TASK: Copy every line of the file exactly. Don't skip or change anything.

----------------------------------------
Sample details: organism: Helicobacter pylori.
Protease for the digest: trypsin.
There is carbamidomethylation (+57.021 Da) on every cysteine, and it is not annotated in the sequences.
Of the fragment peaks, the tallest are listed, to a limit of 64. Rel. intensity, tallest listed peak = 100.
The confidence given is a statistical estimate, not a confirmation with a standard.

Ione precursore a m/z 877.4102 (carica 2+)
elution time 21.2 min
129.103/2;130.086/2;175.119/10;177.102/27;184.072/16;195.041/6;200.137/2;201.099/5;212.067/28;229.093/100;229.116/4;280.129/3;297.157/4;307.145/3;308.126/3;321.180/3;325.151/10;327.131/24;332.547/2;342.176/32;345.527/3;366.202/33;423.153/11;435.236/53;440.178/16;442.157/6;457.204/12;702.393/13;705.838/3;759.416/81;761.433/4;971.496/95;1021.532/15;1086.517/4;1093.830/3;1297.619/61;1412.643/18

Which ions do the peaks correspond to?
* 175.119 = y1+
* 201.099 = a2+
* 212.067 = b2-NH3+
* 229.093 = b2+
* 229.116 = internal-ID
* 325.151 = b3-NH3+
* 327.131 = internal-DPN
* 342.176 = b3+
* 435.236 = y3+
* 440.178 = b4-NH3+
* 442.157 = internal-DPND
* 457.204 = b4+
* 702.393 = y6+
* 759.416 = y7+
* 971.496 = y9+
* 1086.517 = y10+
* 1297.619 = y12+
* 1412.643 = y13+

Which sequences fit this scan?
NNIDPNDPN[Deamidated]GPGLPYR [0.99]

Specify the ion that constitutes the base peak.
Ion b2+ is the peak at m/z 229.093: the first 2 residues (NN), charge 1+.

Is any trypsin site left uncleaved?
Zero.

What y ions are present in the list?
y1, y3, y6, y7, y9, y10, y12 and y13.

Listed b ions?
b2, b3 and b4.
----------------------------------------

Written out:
Sample details: organism: Helicobacter pylori.
Protease for the digest: trypsin.
There is carbamidomethylation (+57.021 Da) on every cysteine, and it is not annotated in the sequences.
Of the fragment peaks, the tallest are listed, to a limit of 64. Rel. intensity, tallest listed peak = 100.
The confidence given is a statistical estimate, not a confirmation with a standard.

Ione precursore a m/z 877.4102 (carica 2+)
elution time 21.2 min
129.103/2;130.086/2;175.119/10;177.102/27;184.072/16;195.041/6;200.137/2;201.099/5;212.067/28;229.093/100;229.116/4;280.129/3;297.157/4;307.145/3;308.126/3;321.180/3;325.151/10;327.131/24;332.547/2;342.176/32;345.527/3;366.202/33;423.153/11;435.236/53;440.178/16;442.157/6;457.204/12;702.393/13;705.838/3;759.416/81;761.433/4;971.496/95;1021.532/15;1086.517/4;1093.830/3;1297.619/61;1412.643/18

Which ions do the peaks correspond to?
* 175.119 = y1+
* 201.099 = a2+
* 212.067 = b2-NH3+
* 229.093 = b2+
* 229.116 = internal-ID
* 325.151 = b3-NH3+
* 327.131 = internal-DPN
* 342.176 = b3+
* 435.236 = y3+
* 440.178 = b4-NH3+
* 442.157 = internal-DPND
* 457.204 = b4+
* 702.393 = y6+
* 759.416 = y7+
* 971.496 = y9+
* 1086.517 = y10+
* 1297.619 = y12+
* 1412.643 = y13+

Which sequences fit this scan?
NNIDPNDPN[Deamidated]GPGLPYR [0.99]

Specify the ion that constitutes the base peak.
Ion b2+ is the peak at m/z 229.093: the first 2 residues (NN), charge 1+.

Is any trypsin site left uncleaved?
Zero.

What y ions are present in the list?
y1, y3, y6, y7, y9, y10, y12 and y13.

Listed b ions?
b2, b3 and b4.